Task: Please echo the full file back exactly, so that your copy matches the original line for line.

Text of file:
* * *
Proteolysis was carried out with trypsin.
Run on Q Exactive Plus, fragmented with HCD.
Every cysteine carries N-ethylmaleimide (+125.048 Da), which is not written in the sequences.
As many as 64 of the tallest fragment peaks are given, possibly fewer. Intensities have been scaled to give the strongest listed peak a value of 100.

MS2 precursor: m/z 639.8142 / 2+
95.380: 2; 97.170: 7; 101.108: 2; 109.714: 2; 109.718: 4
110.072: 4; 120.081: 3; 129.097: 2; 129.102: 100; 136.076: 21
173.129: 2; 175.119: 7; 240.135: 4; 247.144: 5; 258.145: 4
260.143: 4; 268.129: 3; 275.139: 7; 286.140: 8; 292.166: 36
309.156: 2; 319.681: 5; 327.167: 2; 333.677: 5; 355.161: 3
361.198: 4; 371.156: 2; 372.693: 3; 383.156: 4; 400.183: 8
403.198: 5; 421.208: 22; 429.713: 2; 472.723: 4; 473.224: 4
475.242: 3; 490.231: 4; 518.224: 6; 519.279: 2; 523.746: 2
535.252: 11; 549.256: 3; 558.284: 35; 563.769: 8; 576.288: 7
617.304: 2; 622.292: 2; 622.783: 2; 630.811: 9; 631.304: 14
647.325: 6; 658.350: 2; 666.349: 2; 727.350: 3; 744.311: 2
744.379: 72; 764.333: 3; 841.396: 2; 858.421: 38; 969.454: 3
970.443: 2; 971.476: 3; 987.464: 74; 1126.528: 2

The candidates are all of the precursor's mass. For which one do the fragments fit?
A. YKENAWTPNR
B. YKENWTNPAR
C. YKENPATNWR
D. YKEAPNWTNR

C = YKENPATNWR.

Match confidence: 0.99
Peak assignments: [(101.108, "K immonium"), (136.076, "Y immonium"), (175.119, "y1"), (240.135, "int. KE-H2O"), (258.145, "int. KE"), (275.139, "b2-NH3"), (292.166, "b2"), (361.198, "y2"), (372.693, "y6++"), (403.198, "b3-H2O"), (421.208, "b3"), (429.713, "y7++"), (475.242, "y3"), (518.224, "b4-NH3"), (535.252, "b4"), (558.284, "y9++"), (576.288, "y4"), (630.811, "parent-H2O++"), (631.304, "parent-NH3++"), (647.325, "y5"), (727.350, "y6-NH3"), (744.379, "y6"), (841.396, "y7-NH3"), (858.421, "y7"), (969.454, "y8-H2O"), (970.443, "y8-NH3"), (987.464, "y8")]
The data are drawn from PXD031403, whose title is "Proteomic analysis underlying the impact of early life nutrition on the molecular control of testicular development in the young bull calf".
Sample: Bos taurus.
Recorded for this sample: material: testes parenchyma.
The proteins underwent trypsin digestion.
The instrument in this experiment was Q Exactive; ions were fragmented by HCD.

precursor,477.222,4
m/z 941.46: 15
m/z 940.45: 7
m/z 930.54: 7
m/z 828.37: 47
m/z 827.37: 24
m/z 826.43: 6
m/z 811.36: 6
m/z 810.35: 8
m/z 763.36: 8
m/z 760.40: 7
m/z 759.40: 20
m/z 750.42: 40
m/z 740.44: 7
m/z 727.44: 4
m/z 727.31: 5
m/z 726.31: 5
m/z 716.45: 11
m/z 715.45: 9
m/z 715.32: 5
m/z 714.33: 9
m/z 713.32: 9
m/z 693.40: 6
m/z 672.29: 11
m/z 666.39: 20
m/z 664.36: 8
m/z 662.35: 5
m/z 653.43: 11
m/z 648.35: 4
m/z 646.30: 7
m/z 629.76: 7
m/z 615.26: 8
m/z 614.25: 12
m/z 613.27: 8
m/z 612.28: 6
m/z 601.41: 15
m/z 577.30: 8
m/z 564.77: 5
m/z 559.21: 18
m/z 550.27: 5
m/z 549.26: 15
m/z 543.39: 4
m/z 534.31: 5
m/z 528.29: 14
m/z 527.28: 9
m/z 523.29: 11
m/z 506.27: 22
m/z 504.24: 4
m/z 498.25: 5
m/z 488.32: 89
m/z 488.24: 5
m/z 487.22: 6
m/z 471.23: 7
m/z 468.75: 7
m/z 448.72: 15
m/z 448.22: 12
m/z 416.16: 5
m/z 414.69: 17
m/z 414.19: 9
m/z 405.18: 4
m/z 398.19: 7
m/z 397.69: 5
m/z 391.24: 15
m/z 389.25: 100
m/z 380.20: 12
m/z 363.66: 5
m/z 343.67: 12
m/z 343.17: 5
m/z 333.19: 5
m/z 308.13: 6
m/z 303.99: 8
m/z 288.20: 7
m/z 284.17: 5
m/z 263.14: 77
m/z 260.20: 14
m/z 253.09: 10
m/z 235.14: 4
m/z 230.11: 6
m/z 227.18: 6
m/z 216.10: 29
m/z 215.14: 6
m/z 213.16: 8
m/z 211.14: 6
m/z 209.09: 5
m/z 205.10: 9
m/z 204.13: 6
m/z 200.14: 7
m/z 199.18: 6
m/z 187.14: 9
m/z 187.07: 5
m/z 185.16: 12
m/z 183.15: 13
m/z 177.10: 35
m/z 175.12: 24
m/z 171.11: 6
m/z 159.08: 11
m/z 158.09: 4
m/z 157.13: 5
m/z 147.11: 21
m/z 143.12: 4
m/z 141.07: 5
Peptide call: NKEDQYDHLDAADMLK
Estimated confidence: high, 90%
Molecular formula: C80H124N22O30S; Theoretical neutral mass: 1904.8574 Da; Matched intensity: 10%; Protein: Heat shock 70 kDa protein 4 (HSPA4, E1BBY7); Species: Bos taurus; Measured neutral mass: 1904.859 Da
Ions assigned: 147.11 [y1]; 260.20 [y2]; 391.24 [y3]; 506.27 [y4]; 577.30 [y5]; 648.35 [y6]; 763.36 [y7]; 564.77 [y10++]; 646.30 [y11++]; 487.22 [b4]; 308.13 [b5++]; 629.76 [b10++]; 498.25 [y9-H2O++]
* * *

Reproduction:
Proteolysis was carried out with trypsin.
Run on Q Exactive Plus, fragmented with HCD.
Every cysteine carries N-ethylmaleimide (+125.048 Da), which is not written in the sequences.
As many as 64 of the tallest fragment peaks are given, possibly fewer. Intensities have been scaled to give the strongest listed peak a value of 100.

MS2 precursor: m/z 639.8142 / 2+
95.380: 2; 97.170: 7; 101.108: 2; 109.714: 2; 109.718: 4
110.072: 4; 120.081: 3; 129.097: 2; 129.102: 100; 136.076: 21
173.129: 2; 175.119: 7; 240.135: 4; 247.144: 5; 258.145: 4
260.143: 4; 268.129: 3; 275.139: 7; 286.140: 8; 292.166: 36
309.156: 2; 319.681: 5; 327.167: 2; 333.677: 5; 355.161: 3
361.198: 4; 371.156: 2; 372.693: 3; 383.156: 4; 400.183: 8
403.198: 5; 421.208: 22; 429.713: 2; 472.723: 4; 473.224: 4
475.242: 3; 490.231: 4; 518.224: 6; 519.279: 2; 523.746: 2
535.252: 11; 549.256: 3; 558.284: 35; 563.769: 8; 576.288: 7
617.304: 2; 622.292: 2; 622.783: 2; 630.811: 9; 631.304: 14
647.325: 6; 658.350: 2; 666.349: 2; 727.350: 3; 744.311: 2
744.379: 72; 764.333: 3; 841.396: 2; 858.421: 38; 969.454: 3
970.443: 2; 971.476: 3; 987.464: 74; 1126.528: 2

The candidates are all of the precursor's mass. For which one do the fragments fit?
A. YKENAWTPNR
B. YKENWTNPAR
C. YKENPATNWR
D. YKEAPNWTNR

C = YKENPATNWR.

Match confidence: 0.99
Peak assignments: [(101.108, "K immonium"), (136.076, "Y immonium"), (175.119, "y1"), (240.135, "int. KE-H2O"), (258.145, "int. KE"), (275.139, "b2-NH3"), (292.166, "b2"), (361.198, "y2"), (372.693, "y6++"), (403.198, "b3-H2O"), (421.208, "b3"), (429.713, "y7++"), (475.242, "y3"), (518.224, "b4-NH3"), (535.252, "b4"), (558.284, "y9++"), (576.288, "y4"), (630.811, "parent-H2O++"), (631.304, "parent-NH3++"), (647.325, "y5"), (727.350, "y6-NH3"), (744.379, "y6"), (841.396, "y7-NH3"), (858.421, "y7"), (969.454, "y8-H2O"), (970.443, "y8-NH3"), (987.464, "y8")]
The data are drawn from PXD031403, whose title is "Proteomic analysis underlying the impact of early life nutrition on the molecular control of testicular development in the young bull calf".
Sample: Bos taurus.
Recorded for this sample: material: testes parenchyma.
The proteins underwent trypsin digestion.
The instrument in this experiment was Q Exactive; ions were fragmented by HCD.

precursor,477.222,4
m/z 941.46: 15
m/z 940.45: 7
m/z 930.54: 7
m/z 828.37: 47
m/z 827.37: 24
m/z 826.43: 6
m/z 811.36: 6
m/z 810.35: 8
m/z 763.36: 8
m/z 760.40: 7
m/z 759.40: 20
m/z 750.42: 40
m/z 740.44: 7
m/z 727.44: 4
m/z 727.31: 5
m/z 726.31: 5
m/z 716.45: 11
m/z 715.45: 9
m/z 715.32: 5
m/z 714.33: 9
m/z 713.32: 9
m/z 693.40: 6
m/z 672.29: 11
m/z 666.39: 20
m/z 664.36: 8
m/z 662.35: 5
m/z 653.43: 11
m/z 648.35: 4
m/z 646.30: 7
m/z 629.76: 7
m/z 615.26: 8
m/z 614.25: 12
m/z 613.27: 8
m/z 612.28: 6
m/z 601.41: 15
m/z 577.30: 8
m/z 564.77: 5
m/z 559.21: 18
m/z 550.27: 5
m/z 549.26: 15
m/z 543.39: 4
m/z 534.31: 5
m/z 528.29: 14
m/z 527.28: 9
m/z 523.29: 11
m/z 506.27: 22
m/z 504.24: 4
m/z 498.25: 5
m/z 488.32: 89
m/z 488.24: 5
m/z 487.22: 6
m/z 471.23: 7
m/z 468.75: 7
m/z 448.72: 15
m/z 448.22: 12
m/z 416.16: 5
m/z 414.69: 17
m/z 414.19: 9
m/z 405.18: 4
m/z 398.19: 7
m/z 397.69: 5
m/z 391.24: 15
m/z 389.25: 100
m/z 380.20: 12
m/z 363.66: 5
m/z 343.67: 12
m/z 343.17: 5
m/z 333.19: 5
m/z 308.13: 6
m/z 303.99: 8
m/z 288.20: 7
m/z 284.17: 5
m/z 263.14: 77
m/z 260.20: 14
m/z 253.09: 10
m/z 235.14: 4
m/z 230.11: 6
m/z 227.18: 6
m/z 216.10: 29
m/z 215.14: 6
m/z 213.16: 8
m/z 211.14: 6
m/z 209.09: 5
m/z 205.10: 9
m/z 204.13: 6
m/z 200.14: 7
m/z 199.18: 6
m/z 187.14: 9
m/z 187.07: 5
m/z 185.16: 12
m/z 183.15: 13
m/z 177.10: 35
m/z 175.12: 24
m/z 171.11: 6
m/z 159.08: 11
m/z 158.09: 4
m/z 157.13: 5
m/z 147.11: 21
m/z 143.12: 4
m/z 141.07: 5
Peptide call: NKEDQYDHLDAADMLK
Estimated confidence: high, 90%
Molecular formula: C80H124N22O30S; Theoretical neutral mass: 1904.8574 Da; Matched intensity: 10%; Protein: Heat shock 70 kDa protein 4 (HSPA4, E1BBY7); Species: Bos taurus; Measured neutral mass: 1904.859 Da
Ions assigned: 147.11 [y1]; 260.20 [y2]; 391.24 [y3]; 506.27 [y4]; 577.30 [y5]; 648.35 [y6]; 763.36 [y7]; 564.77 [y10++]; 646.30 [y11++]; 487.22 [b4]; 308.13 [b5++]; 629.76 [b10++]; 498.25 [y9-H2O++]